6. Use a fork to poke holes along the bottom and sides of the crust before placing on the middle rack of the oven and baking for 12 to 15 minutes. The case should be a very light golden brown.
Don’t know about you but I’m really looking forward to Christmas and have started my baking already. This recipe is the nicest mincemeat and doesn’t boil over during baking. It’s adapted from Rose Cousin’s recipe but I’ve adapted specially for the SC diet. I’ve been making this for years because I love it. Somehow high sugar gloopy mincemeat stopped doing it for me. Store this mincemeat in a sterile glass jar. If you intend to store for more than a week or two, allow the mincemeat to cool a little before adding a tablespoon of brandy/whiskey. Mix well just before bottling. You can sterilise jars by boiling the lids in water and heating the jars themselves to around 80C in the oven for 15 minutes.
Organic where possible:
450g peeled cored eating (not cooking) apples – Cox’s are fantastic for flavour
225g unsulphured sultanas
225g unsulphured raisins
110g currants or chopped unsulphured apricots
Rind and juice of 1 orange (if avoiding citrus, use apple juice instead)
1/2 level teaspoon allspice
1/2 level tsp Ceylon cinnamon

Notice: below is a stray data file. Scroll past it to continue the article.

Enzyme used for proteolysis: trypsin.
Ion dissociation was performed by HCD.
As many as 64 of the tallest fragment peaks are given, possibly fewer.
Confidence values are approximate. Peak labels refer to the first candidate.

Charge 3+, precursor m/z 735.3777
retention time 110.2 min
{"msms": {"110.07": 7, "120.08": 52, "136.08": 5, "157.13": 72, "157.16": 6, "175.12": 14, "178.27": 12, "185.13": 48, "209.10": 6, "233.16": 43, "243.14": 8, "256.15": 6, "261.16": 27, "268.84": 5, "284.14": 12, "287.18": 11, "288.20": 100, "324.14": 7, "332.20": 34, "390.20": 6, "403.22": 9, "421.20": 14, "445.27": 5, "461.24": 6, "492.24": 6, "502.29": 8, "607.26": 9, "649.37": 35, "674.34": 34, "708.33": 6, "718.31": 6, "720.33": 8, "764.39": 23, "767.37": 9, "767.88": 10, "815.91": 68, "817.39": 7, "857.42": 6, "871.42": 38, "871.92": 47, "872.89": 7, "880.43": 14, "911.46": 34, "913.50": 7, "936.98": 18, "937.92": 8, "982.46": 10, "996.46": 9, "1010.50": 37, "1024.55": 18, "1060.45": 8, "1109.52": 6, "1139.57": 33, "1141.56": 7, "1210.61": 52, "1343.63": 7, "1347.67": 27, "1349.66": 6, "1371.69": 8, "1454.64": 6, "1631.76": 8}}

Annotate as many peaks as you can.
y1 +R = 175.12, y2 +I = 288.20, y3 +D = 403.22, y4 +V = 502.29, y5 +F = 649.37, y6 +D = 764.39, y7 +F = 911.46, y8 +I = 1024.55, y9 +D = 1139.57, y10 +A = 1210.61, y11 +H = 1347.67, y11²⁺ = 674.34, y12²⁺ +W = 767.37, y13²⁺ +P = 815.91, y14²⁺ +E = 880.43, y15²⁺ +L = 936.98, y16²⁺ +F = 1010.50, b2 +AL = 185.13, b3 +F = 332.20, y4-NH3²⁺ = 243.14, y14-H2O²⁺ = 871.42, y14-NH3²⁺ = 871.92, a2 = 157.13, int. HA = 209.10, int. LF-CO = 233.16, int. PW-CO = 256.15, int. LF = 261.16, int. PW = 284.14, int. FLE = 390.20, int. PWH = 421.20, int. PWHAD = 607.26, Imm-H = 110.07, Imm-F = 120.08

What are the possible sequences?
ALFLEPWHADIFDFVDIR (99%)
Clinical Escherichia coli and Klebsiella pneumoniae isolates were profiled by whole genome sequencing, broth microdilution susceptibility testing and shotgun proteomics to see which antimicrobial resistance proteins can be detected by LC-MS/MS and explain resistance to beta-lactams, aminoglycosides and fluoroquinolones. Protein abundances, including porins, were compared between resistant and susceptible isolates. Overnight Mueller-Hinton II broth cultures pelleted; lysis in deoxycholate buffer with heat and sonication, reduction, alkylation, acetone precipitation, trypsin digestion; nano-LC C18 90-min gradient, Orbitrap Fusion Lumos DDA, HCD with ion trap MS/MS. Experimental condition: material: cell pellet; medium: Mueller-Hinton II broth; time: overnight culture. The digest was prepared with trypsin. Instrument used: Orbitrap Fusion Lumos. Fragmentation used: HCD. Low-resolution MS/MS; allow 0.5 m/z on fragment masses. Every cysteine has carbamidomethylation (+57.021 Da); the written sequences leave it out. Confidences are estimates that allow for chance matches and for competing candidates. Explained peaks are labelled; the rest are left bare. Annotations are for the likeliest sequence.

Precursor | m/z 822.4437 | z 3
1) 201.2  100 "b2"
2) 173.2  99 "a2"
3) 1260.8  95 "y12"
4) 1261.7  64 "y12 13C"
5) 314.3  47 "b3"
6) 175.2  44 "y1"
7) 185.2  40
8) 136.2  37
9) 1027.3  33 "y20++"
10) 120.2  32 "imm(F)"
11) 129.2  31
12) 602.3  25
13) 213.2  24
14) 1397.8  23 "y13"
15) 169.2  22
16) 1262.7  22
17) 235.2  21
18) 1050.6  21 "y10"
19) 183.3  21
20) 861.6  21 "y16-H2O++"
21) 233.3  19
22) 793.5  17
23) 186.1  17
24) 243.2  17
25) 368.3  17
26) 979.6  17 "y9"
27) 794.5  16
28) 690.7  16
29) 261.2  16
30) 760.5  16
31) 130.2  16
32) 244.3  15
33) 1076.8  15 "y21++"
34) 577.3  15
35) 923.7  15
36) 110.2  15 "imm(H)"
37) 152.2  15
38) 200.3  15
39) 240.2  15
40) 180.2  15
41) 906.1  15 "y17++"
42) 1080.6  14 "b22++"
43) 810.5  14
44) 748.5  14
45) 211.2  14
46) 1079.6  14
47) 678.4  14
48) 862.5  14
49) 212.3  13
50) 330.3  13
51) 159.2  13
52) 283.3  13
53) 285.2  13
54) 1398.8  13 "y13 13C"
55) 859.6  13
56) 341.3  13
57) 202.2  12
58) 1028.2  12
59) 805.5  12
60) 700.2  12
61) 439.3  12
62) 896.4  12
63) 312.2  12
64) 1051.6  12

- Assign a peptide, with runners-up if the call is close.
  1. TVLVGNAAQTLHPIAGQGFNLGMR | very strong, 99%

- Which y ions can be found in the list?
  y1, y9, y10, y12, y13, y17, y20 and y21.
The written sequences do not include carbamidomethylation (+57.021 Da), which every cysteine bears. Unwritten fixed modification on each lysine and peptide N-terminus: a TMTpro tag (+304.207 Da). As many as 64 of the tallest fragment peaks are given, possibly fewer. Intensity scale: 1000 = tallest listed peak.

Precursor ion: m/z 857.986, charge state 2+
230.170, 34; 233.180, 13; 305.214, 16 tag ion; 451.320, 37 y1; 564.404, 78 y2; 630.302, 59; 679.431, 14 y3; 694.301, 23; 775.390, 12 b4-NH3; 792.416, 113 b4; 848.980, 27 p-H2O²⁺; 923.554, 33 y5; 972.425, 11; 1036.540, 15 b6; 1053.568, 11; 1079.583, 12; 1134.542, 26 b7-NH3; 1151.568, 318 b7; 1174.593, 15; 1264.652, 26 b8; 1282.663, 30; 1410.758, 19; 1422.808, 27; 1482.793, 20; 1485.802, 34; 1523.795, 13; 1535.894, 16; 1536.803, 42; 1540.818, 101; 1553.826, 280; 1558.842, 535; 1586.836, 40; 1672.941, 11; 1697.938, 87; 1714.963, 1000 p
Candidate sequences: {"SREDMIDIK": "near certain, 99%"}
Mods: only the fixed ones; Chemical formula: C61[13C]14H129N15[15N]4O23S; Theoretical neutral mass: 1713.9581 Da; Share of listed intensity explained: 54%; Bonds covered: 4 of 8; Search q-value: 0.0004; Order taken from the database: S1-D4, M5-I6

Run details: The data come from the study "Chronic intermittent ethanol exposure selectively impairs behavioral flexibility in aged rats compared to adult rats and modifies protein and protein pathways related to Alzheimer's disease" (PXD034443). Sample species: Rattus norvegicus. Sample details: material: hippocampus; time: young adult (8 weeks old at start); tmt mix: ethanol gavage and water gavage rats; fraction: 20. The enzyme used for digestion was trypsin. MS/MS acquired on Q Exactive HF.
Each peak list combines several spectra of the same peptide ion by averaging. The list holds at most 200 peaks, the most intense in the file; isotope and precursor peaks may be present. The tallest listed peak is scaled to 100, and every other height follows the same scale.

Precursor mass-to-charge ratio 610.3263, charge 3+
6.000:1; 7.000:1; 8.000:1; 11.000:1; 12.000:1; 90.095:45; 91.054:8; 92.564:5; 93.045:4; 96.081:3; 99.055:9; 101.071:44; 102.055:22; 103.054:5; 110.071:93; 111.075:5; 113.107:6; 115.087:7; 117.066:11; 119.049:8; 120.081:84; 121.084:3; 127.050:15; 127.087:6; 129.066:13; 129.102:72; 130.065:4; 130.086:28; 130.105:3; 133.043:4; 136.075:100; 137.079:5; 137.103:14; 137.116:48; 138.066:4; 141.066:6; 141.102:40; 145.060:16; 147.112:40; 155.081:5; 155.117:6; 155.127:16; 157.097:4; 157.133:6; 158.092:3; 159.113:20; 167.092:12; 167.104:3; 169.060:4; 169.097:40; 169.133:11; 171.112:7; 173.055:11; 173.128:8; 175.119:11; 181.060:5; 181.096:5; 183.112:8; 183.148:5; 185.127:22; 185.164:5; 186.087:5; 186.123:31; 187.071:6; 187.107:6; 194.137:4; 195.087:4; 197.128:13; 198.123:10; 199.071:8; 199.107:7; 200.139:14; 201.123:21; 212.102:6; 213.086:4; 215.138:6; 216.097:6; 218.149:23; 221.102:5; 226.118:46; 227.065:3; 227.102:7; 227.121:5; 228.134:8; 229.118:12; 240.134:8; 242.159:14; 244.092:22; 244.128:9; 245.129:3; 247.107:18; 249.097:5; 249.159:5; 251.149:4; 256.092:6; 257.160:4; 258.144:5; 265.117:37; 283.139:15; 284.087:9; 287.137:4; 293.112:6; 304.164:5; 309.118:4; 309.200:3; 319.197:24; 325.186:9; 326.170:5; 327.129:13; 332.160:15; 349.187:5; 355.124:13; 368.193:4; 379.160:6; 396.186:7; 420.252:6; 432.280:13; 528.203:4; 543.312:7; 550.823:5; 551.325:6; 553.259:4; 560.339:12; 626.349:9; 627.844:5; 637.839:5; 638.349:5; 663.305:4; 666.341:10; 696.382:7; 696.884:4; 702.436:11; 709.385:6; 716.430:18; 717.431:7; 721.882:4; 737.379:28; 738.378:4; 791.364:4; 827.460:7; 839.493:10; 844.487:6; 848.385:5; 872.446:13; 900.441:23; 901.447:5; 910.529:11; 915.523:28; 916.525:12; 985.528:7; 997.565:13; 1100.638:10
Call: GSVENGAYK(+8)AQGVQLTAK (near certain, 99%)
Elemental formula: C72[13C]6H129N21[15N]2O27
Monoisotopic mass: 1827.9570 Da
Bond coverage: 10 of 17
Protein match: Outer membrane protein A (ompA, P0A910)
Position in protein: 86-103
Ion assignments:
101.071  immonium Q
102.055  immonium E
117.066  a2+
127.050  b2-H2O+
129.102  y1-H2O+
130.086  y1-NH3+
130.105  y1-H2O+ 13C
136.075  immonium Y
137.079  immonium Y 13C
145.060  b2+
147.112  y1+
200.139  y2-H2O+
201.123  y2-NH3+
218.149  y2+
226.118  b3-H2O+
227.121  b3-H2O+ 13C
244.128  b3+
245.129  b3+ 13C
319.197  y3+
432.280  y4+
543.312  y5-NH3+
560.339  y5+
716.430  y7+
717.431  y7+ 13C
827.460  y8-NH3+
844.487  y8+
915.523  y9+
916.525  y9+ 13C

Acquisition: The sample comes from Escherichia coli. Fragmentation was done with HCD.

¼ tsp ground or freshly grated nutmeg
1/4 tsp ground cloves
A little cloudy apple juice
1. Mix together all the ingredients in a large cooking pot with lid
2. Simmer very gently ½ hour
3. Taste and adjust the spice levels – I often like to add a bit more more cinnamon and allspice.
SCD pastry is hard to work so its best make 1 large pie base, pre-baked, then filled with your mincemeat and a lovely crumble topping before being baked again for a short time. You can also treat the mincemeat just like a crumble – that is, put it in a pie dish or deep ovenproof plate, liberally sprinkle over the topping, bake until golden and serve with shipped additive-free coconut cream (from health shops).
If you don’t like coconut oil but are sensitive to dairy then you can use clarified butter for the pastry. Make this by very gently heating the butter, skim off the foam on the top and chill in a tall drinking glass or jug, then allow to solidify. You will use only the solid part to make your pastry. Discard the white liquid part underneath and rinse off any that’s clinging to the solid butter fat. This white liquid is where the problematic milk proteins and disaccharide sugars are found. Most people with IBD can tolerate SMALL amounts of normal butter but large amounts (found in pastry) can just be too much.
When baking your mince pies
Bake 20-25 mins at 185C fan/200C until golden
Put a baking try over the next rack in the oven so the pies cook evenly through.